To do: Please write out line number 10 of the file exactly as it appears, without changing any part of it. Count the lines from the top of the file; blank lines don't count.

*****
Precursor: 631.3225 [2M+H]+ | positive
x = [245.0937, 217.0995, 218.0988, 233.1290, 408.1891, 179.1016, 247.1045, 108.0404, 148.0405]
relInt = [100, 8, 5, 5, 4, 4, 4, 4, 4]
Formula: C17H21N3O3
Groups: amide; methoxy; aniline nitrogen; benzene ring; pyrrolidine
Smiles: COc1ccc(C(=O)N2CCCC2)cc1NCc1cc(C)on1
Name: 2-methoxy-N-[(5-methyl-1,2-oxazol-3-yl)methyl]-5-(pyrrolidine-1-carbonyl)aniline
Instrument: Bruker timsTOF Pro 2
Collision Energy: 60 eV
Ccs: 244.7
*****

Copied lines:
Ccs: 244.7